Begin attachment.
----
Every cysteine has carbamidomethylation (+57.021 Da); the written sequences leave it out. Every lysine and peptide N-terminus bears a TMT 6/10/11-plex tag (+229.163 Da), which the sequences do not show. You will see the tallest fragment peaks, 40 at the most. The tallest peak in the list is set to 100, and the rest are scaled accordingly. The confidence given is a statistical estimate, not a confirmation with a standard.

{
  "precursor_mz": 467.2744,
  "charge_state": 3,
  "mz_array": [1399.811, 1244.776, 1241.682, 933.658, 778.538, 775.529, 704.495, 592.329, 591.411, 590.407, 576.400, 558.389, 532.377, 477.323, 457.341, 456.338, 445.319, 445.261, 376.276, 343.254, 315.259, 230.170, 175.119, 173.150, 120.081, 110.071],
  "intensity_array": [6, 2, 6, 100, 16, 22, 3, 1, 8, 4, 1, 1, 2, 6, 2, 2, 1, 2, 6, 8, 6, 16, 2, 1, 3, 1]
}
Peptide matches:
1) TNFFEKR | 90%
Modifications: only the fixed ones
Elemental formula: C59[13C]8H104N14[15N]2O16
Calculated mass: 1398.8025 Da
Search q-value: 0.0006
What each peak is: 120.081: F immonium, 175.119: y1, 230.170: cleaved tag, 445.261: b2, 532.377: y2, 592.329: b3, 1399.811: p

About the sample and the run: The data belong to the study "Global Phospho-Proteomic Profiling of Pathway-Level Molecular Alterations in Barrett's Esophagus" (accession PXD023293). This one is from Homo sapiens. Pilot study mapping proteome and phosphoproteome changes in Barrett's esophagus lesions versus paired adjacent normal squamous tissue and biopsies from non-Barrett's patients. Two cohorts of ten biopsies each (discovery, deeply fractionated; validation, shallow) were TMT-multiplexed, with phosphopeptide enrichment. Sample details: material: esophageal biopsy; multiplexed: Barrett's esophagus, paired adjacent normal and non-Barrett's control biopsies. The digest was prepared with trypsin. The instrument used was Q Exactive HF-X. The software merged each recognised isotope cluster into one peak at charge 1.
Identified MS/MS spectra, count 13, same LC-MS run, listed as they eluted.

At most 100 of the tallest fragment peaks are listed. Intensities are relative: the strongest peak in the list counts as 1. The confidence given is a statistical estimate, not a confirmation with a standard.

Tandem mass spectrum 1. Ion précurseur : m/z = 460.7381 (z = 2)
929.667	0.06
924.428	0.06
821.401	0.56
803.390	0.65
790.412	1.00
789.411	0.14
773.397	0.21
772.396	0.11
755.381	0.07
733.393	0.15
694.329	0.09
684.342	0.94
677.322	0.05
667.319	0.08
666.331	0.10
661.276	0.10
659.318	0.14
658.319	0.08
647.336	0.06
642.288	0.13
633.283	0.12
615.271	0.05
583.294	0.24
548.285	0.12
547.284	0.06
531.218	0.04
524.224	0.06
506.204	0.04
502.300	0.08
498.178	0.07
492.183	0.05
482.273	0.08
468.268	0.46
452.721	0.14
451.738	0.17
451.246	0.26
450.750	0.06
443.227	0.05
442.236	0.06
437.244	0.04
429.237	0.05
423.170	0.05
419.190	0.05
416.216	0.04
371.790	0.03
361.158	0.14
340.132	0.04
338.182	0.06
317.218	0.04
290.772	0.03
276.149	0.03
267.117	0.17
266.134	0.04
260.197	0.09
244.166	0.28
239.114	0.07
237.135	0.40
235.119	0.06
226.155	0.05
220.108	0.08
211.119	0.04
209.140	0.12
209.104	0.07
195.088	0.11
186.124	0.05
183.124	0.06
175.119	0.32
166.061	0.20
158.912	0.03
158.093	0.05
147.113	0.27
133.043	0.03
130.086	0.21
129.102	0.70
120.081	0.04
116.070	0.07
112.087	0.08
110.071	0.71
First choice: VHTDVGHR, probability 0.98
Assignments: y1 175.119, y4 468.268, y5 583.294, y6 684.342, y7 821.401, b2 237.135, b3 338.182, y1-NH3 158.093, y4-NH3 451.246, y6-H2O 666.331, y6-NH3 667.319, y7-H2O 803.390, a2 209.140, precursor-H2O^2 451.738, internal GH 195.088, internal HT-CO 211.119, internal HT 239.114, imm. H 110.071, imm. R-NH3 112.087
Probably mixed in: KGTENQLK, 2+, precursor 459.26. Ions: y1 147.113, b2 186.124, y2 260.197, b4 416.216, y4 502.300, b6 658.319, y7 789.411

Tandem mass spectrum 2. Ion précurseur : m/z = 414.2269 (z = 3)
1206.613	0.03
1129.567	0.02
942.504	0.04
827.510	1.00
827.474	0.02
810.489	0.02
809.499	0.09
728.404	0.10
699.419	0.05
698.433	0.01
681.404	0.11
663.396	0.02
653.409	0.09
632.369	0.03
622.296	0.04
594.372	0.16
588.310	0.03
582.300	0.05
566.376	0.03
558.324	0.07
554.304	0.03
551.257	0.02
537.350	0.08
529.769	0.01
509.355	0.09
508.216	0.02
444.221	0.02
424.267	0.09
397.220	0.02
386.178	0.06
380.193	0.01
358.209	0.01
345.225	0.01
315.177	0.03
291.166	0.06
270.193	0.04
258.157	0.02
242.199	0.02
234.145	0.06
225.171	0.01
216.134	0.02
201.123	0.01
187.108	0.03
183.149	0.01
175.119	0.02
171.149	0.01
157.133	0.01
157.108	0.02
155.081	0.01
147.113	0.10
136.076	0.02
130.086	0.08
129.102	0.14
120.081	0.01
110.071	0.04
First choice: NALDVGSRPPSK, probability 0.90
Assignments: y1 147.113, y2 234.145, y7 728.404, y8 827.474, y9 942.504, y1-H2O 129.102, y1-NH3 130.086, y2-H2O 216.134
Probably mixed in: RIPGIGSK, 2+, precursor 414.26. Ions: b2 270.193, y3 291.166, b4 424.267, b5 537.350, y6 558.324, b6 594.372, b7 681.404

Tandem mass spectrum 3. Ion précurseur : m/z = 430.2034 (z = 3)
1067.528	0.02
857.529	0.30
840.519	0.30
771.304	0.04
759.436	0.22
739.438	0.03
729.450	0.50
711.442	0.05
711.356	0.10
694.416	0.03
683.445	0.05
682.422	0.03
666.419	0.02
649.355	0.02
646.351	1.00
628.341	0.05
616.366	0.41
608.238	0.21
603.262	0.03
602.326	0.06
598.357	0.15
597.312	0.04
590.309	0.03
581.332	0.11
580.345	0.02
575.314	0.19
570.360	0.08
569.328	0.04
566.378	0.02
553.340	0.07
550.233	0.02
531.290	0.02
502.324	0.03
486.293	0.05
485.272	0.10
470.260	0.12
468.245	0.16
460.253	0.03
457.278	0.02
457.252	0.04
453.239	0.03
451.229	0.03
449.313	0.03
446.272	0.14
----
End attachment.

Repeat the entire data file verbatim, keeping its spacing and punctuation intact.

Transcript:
Every cysteine has carbamidomethylation (+57.021 Da); the written sequences leave it out. Every lysine and peptide N-terminus bears a TMT 6/10/11-plex tag (+229.163 Da), which the sequences do not show. You will see the tallest fragment peaks, 40 at the most. The tallest peak in the list is set to 100, and the rest are scaled accordingly. The confidence given is a statistical estimate, not a confirmation with a standard.

{
  "precursor_mz": 467.2744,
  "charge_state": 3,
  "mz_array": [1399.811, 1244.776, 1241.682, 933.658, 778.538, 775.529, 704.495, 592.329, 591.411, 590.407, 576.400, 558.389, 532.377, 477.323, 457.341, 456.338, 445.319, 445.261, 376.276, 343.254, 315.259, 230.170, 175.119, 173.150, 120.081, 110.071],
  "intensity_array": [6, 2, 6, 100, 16, 22, 3, 1, 8, 4, 1, 1, 2, 6, 2, 2, 1, 2, 6, 8, 6, 16, 2, 1, 3, 1]
}
Peptide matches:
1) TNFFEKR | 90%
Modifications: only the fixed ones
Elemental formula: C59[13C]8H104N14[15N]2O16
Calculated mass: 1398.8025 Da
Search q-value: 0.0006
What each peak is: 120.081: F immonium, 175.119: y1, 230.170: cleaved tag, 445.261: b2, 532.377: y2, 592.329: b3, 1399.811: p

About the sample and the run: The data belong to the study "Global Phospho-Proteomic Profiling of Pathway-Level Molecular Alterations in Barrett's Esophagus" (accession PXD023293). This one is from Homo sapiens. Pilot study mapping proteome and phosphoproteome changes in Barrett's esophagus lesions versus paired adjacent normal squamous tissue and biopsies from non-Barrett's patients. Two cohorts of ten biopsies each (discovery, deeply fractionated; validation, shallow) were TMT-multiplexed, with phosphopeptide enrichment. Sample details: material: esophageal biopsy; multiplexed: Barrett's esophagus, paired adjacent normal and non-Barrett's control biopsies. The digest was prepared with trypsin. The instrument used was Q Exactive HF-X. The software merged each recognised isotope cluster into one peak at charge 1.
Identified MS/MS spectra, count 13, same LC-MS run, listed as they eluted.

At most 100 of the tallest fragment peaks are listed. Intensities are relative: the strongest peak in the list counts as 1. The confidence given is a statistical estimate, not a confirmation with a standard.

Tandem mass spectrum 1. Ion précurseur : m/z = 460.7381 (z = 2)
929.667	0.06
924.428	0.06
821.401	0.56
803.390	0.65
790.412	1.00
789.411	0.14
773.397	0.21
772.396	0.11
755.381	0.07
733.393	0.15
694.329	0.09
684.342	0.94
677.322	0.05
667.319	0.08
666.331	0.10
661.276	0.10
659.318	0.14
658.319	0.08
647.336	0.06
642.288	0.13
633.283	0.12
615.271	0.05
583.294	0.24
548.285	0.12
547.284	0.06
531.218	0.04
524.224	0.06
506.204	0.04
502.300	0.08
498.178	0.07
492.183	0.05
482.273	0.08
468.268	0.46
452.721	0.14
451.738	0.17
451.246	0.26
450.750	0.06
443.227	0.05
442.236	0.06
437.244	0.04
429.237	0.05
423.170	0.05
419.190	0.05
416.216	0.04
371.790	0.03
361.158	0.14
340.132	0.04
338.182	0.06
317.218	0.04
290.772	0.03
276.149	0.03
267.117	0.17
266.134	0.04
260.197	0.09
244.166	0.28
239.114	0.07
237.135	0.40
235.119	0.06
226.155	0.05
220.108	0.08
211.119	0.04
209.140	0.12
209.104	0.07
195.088	0.11
186.124	0.05
183.124	0.06
175.119	0.32
166.061	0.20
158.912	0.03
158.093	0.05
147.113	0.27
133.043	0.03
130.086	0.21
129.102	0.70
120.081	0.04
116.070	0.07
112.087	0.08
110.071	0.71
First choice: VHTDVGHR, probability 0.98
Assignments: y1 175.119, y4 468.268, y5 583.294, y6 684.342, y7 821.401, b2 237.135, b3 338.182, y1-NH3 158.093, y4-NH3 451.246, y6-H2O 666.331, y6-NH3 667.319, y7-H2O 803.390, a2 209.140, precursor-H2O^2 451.738, internal GH 195.088, internal HT-CO 211.119, internal HT 239.114, imm. H 110.071, imm. R-NH3 112.087
Probably mixed in: KGTENQLK, 2+, precursor 459.26. Ions: y1 147.113, b2 186.124, y2 260.197, b4 416.216, y4 502.300, b6 658.319, y7 789.411

Tandem mass spectrum 2. Ion précurseur : m/z = 414.2269 (z = 3)
1206.613	0.03
1129.567	0.02
942.504	0.04
827.510	1.00
827.474	0.02
810.489	0.02
809.499	0.09
728.404	0.10
699.419	0.05
698.433	0.01
681.404	0.11
663.396	0.02
653.409	0.09
632.369	0.03
622.296	0.04
594.372	0.16
588.310	0.03
582.300	0.05
566.376	0.03
558.324	0.07
554.304	0.03
551.257	0.02
537.350	0.08
529.769	0.01
509.355	0.09
508.216	0.02
444.221	0.02
424.267	0.09
397.220	0.02
386.178	0.06
380.193	0.01
358.209	0.01
345.225	0.01
315.177	0.03
291.166	0.06
270.193	0.04
258.157	0.02
242.199	0.02
234.145	0.06
225.171	0.01
216.134	0.02
201.123	0.01
187.108	0.03
183.149	0.01
175.119	0.02
171.149	0.01
157.133	0.01
157.108	0.02
155.081	0.01
147.113	0.10
136.076	0.02
130.086	0.08
129.102	0.14
120.081	0.01
110.071	0.04
First choice: NALDVGSRPPSK, probability 0.90
Assignments: y1 147.113, y2 234.145, y7 728.404, y8 827.474, y9 942.504, y1-H2O 129.102, y1-NH3 130.086, y2-H2O 216.134
Probably mixed in: RIPGIGSK, 2+, precursor 414.26. Ions: b2 270.193, y3 291.166, b4 424.267, b5 537.350, y6 558.324, b6 594.372, b7 681.404

Tandem mass spectrum 3. Ion précurseur : m/z = 430.2034 (z = 3)
1067.528	0.02
857.529	0.30
840.519	0.30
771.304	0.04
759.436	0.22
739.438	0.03
729.450	0.50
711.442	0.05
711.356	0.10
694.416	0.03
683.445	0.05
682.422	0.03
666.419	0.02
649.355	0.02
646.351	1.00
628.341	0.05
616.366	0.41
608.238	0.21
603.262	0.03
602.326	0.06
598.357	0.15
597.312	0.04
590.309	0.03
581.332	0.11
580.345	0.02
575.314	0.19
570.360	0.08
569.328	0.04
566.378	0.02
553.340	0.07
550.233	0.02
531.290	0.02
502.324	0.03
486.293	0.05
485.272	0.10
470.260	0.12
468.245	0.16
460.253	0.03
457.278	0.02
457.252	0.04
453.239	0.03
451.229	0.03
449.313	0.03
446.272	0.14